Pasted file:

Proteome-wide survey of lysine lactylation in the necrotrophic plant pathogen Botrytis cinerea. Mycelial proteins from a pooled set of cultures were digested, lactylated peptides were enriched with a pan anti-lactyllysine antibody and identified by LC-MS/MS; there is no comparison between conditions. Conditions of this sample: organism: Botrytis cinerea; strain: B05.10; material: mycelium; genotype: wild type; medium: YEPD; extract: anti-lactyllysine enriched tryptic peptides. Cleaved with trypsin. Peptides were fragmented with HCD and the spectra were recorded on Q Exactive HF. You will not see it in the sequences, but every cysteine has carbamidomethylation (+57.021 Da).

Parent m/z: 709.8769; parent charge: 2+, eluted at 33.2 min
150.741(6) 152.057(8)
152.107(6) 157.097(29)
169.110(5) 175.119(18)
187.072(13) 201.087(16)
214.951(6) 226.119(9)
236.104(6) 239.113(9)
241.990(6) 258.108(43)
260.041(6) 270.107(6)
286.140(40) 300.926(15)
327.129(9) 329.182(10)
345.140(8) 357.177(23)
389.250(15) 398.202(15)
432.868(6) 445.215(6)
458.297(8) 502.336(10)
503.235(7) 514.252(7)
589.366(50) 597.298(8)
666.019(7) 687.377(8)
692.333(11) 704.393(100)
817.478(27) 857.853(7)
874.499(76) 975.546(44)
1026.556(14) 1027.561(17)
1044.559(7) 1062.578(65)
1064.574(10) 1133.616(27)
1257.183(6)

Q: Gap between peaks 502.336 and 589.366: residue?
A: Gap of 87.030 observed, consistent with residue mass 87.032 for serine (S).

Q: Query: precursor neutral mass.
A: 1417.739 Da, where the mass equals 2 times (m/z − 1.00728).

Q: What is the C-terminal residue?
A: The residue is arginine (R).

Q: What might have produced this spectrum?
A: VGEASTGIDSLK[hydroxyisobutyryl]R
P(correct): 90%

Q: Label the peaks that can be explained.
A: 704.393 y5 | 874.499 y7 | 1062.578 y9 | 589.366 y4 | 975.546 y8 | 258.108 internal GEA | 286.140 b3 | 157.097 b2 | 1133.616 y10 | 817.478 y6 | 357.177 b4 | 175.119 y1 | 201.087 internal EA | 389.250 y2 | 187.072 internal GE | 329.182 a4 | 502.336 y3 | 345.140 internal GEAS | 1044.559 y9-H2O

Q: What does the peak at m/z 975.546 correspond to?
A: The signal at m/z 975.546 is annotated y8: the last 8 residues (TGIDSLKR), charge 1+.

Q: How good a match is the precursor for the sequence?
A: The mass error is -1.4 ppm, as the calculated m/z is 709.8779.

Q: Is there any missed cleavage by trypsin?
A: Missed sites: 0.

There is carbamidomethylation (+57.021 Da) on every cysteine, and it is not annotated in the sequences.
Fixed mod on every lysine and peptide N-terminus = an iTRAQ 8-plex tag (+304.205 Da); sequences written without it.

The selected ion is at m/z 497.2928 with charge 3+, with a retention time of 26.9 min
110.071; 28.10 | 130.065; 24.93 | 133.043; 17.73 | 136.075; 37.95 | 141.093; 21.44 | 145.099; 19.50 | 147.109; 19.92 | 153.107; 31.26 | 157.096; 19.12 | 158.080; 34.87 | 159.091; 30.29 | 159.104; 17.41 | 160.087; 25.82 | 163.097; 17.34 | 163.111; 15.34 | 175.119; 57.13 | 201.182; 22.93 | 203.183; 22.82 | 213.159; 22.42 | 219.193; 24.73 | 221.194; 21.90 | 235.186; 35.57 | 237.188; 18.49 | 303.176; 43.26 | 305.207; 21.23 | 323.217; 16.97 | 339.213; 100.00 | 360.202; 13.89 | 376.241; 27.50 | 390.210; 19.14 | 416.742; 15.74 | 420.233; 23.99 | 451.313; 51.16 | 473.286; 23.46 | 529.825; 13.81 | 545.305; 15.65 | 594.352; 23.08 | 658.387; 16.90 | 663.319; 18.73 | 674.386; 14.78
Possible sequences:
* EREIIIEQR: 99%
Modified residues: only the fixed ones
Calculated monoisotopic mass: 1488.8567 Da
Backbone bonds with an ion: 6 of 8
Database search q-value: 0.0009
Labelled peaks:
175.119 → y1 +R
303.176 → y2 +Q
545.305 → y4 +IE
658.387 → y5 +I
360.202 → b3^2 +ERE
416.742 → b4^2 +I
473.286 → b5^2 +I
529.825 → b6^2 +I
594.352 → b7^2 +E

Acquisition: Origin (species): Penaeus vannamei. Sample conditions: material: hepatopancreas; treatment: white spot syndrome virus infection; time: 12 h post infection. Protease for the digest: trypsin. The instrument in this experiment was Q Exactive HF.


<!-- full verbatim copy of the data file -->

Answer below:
Proteome-wide survey of lysine lactylation in the necrotrophic plant pathogen Botrytis cinerea. Mycelial proteins from a pooled set of cultures were digested, lactylated peptides were enriched with a pan anti-lactyllysine antibody and identified by LC-MS/MS; there is no comparison between conditions. Conditions of this sample: organism: Botrytis cinerea; strain: B05.10; material: mycelium; genotype: wild type; medium: YEPD; extract: anti-lactyllysine enriched tryptic peptides. Cleaved with trypsin. Peptides were fragmented with HCD and the spectra were recorded on Q Exactive HF. You will not see it in the sequences, but every cysteine has carbamidomethylation (+57.021 Da).

Parent m/z: 709.8769; parent charge: 2+, eluted at 33.2 min
150.741(6) 152.057(8)
152.107(6) 157.097(29)
169.110(5) 175.119(18)
187.072(13) 201.087(16)
214.951(6) 226.119(9)
236.104(6) 239.113(9)
241.990(6) 258.108(43)
260.041(6) 270.107(6)
286.140(40) 300.926(15)
327.129(9) 329.182(10)
345.140(8) 357.177(23)
389.250(15) 398.202(15)
432.868(6) 445.215(6)
458.297(8) 502.336(10)
503.235(7) 514.252(7)
589.366(50) 597.298(8)
666.019(7) 687.377(8)
692.333(11) 704.393(100)
817.478(27) 857.853(7)
874.499(76) 975.546(44)
1026.556(14) 1027.561(17)
1044.559(7) 1062.578(65)
1064.574(10) 1133.616(27)
1257.183(6)

Q: Gap between peaks 502.336 and 589.366: residue?
A: Gap of 87.030 observed, consistent with residue mass 87.032 for serine (S).

Q: Query: precursor neutral mass.
A: 1417.739 Da, where the mass equals 2 times (m/z − 1.00728).

Q: What is the C-terminal residue?
A: The residue is arginine (R).

Q: What might have produced this spectrum?
A: VGEASTGIDSLK[hydroxyisobutyryl]R
P(correct): 90%

Q: Label the peaks that can be explained.
A: 704.393 y5 | 874.499 y7 | 1062.578 y9 | 589.366 y4 | 975.546 y8 | 258.108 internal GEA | 286.140 b3 | 157.097 b2 | 1133.616 y10 | 817.478 y6 | 357.177 b4 | 175.119 y1 | 201.087 internal EA | 389.250 y2 | 187.072 internal GE | 329.182 a4 | 502.336 y3 | 345.140 internal GEAS | 1044.559 y9-H2O

Q: What does the peak at m/z 975.546 correspond to?
A: The signal at m/z 975.546 is annotated y8: the last 8 residues (TGIDSLKR), charge 1+.

Q: How good a match is the precursor for the sequence?
A: The mass error is -1.4 ppm, as the calculated m/z is 709.8779.

Q: Is there any missed cleavage by trypsin?
A: Missed sites: 0.

There is carbamidomethylation (+57.021 Da) on every cysteine, and it is not annotated in the sequences.
Fixed mod on every lysine and peptide N-terminus = an iTRAQ 8-plex tag (+304.205 Da); sequences written without it.

The selected ion is at m/z 497.2928 with charge 3+, with a retention time of 26.9 min
110.071; 28.10 | 130.065; 24.93 | 133.043; 17.73 | 136.075; 37.95 | 141.093; 21.44 | 145.099; 19.50 | 147.109; 19.92 | 153.107; 31.26 | 157.096; 19.12 | 158.080; 34.87 | 159.091; 30.29 | 159.104; 17.41 | 160.087; 25.82 | 163.097; 17.34 | 163.111; 15.34 | 175.119; 57.13 | 201.182; 22.93 | 203.183; 22.82 | 213.159; 22.42 | 219.193; 24.73 | 221.194; 21.90 | 235.186; 35.57 | 237.188; 18.49 | 303.176; 43.26 | 305.207; 21.23 | 323.217; 16.97 | 339.213; 100.00 | 360.202; 13.89 | 376.241; 27.50 | 390.210; 19.14 | 416.742; 15.74 | 420.233; 23.99 | 451.313; 51.16 | 473.286; 23.46 | 529.825; 13.81 | 545.305; 15.65 | 594.352; 23.08 | 658.387; 16.90 | 663.319; 18.73 | 674.386; 14.78
Possible sequences:
* EREIIIEQR: 99%
Modified residues: only the fixed ones
Calculated monoisotopic mass: 1488.8567 Da
Backbone bonds with an ion: 6 of 8
Database search q-value: 0.0009
Labelled peaks:
175.119 → y1 +R
303.176 → y2 +Q
545.305 → y4 +IE
658.387 → y5 +I
360.202 → b3^2 +ERE
416.742 → b4^2 +I
473.286 → b5^2 +I
529.825 → b6^2 +I
594.352 → b7^2 +E

Acquisition: Origin (species): Penaeus vannamei. Sample conditions: material: hepatopancreas; treatment: white spot syndrome virus infection; time: 12 h post infection. Protease for the digest: trypsin. The instrument in this experiment was Q Exactive HF.